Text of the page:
Psychology, Department of


Date of this Version



Published in Behavioral Ecology 15:2 (2004), pp. 255–261; doi: 10.1093/beheco/arh006 Copyright © 2004 International Society for Behavioral Ecology; published by Oxford University Press. Used by permission.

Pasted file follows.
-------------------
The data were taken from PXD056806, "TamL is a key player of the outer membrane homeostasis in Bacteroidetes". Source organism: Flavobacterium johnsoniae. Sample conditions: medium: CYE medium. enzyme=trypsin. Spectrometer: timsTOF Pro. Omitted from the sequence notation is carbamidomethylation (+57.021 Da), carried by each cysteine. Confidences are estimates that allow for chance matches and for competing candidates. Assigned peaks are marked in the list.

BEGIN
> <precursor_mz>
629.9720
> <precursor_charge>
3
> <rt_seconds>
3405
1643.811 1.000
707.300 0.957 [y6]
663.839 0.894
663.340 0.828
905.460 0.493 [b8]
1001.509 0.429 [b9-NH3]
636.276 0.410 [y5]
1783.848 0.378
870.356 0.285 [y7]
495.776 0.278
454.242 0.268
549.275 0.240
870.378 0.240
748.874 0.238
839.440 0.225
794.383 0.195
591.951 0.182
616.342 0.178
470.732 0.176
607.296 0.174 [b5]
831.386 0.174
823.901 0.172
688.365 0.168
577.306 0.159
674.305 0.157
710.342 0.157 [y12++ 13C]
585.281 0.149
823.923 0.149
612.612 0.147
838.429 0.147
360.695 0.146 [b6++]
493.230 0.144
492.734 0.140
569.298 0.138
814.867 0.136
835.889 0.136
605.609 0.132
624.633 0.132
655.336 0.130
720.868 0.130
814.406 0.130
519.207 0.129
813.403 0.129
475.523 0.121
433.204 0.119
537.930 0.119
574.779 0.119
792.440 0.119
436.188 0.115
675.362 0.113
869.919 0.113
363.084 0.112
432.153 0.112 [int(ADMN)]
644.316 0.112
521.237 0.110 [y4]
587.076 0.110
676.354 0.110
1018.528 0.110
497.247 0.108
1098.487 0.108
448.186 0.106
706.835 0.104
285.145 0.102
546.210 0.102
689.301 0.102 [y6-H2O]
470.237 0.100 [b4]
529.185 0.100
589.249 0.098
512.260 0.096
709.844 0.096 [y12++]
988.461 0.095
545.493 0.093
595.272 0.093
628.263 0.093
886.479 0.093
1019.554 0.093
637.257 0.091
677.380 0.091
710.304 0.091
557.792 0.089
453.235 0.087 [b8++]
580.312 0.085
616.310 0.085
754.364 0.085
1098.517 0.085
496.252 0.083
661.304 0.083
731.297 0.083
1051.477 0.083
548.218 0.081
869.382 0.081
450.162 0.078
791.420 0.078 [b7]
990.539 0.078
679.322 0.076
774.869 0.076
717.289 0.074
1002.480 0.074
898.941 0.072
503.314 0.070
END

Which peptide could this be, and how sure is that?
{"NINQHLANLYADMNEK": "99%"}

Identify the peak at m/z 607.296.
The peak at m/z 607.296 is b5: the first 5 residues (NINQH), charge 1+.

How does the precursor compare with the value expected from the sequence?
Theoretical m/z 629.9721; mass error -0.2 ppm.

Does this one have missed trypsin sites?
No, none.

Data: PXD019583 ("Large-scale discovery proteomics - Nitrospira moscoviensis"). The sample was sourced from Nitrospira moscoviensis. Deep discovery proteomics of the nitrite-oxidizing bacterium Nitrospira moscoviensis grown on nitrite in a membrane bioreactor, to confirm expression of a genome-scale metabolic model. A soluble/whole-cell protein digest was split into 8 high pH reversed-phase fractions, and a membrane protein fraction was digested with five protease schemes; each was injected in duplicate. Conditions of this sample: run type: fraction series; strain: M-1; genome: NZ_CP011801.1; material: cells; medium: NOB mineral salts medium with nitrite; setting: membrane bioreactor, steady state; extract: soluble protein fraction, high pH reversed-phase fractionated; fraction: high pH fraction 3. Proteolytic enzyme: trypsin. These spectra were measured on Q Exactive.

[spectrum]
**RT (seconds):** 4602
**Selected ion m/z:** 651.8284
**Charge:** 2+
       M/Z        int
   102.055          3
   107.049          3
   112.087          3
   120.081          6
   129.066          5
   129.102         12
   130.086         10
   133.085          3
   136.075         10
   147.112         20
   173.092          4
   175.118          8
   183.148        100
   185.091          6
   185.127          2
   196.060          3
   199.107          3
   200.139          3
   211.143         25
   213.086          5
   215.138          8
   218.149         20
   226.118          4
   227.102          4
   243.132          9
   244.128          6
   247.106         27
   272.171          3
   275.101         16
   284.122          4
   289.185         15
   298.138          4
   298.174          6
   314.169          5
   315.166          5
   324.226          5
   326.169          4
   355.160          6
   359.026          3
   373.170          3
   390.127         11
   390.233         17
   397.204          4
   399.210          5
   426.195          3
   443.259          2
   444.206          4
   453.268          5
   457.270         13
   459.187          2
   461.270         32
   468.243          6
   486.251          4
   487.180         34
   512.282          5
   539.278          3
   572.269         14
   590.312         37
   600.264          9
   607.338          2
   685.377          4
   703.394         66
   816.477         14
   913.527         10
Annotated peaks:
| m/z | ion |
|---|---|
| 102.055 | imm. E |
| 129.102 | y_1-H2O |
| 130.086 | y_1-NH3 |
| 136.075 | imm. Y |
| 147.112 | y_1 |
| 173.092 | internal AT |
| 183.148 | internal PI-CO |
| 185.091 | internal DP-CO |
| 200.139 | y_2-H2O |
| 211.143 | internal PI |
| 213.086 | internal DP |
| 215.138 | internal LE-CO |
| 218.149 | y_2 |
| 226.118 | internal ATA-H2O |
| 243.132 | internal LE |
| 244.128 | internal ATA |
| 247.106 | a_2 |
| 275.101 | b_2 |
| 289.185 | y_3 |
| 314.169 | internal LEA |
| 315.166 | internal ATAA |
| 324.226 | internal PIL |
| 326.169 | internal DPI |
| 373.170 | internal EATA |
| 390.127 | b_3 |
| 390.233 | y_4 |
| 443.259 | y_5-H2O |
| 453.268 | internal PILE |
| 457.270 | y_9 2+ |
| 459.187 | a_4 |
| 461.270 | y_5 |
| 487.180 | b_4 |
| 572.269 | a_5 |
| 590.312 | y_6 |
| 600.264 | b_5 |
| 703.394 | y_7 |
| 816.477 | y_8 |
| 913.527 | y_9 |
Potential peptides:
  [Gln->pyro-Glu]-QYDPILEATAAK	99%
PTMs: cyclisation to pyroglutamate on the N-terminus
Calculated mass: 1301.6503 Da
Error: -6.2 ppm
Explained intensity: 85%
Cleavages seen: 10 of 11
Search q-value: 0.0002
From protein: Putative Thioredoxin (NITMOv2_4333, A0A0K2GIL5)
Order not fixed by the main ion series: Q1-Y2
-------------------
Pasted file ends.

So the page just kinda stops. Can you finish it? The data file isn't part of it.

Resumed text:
The current study examined the economics of cooperation in controlled-payoff games by using captive blue jays, Cyanocitta cristata. This investigation used a special feeding apparatus to test for the stability of cooperative choice in a series of iterated games. The jays experienced experimentally determined game theoretical payoff matrices, which determined the distribution of food to themselves and their opponent, depending on their decision to cooperate or defect. The experiment tested four game matrices, called the cooperate only, defect only, prisoner’s dilemma, and opponent control treatments. This study found little cooperation in the defect only and prisoner’s dilemma treatments. Cooperation occurred significantly more often in the opponent control treatment. These findings suggest that the jays attend to short-term consequences; they do not cooperate in the absence of an immediate benefit (defect only), even if a long-term benefit may exist (prisoner’s dilemma). The opponent control treatment suggests that cooperation can occur when an individual’s benefits depend completely on the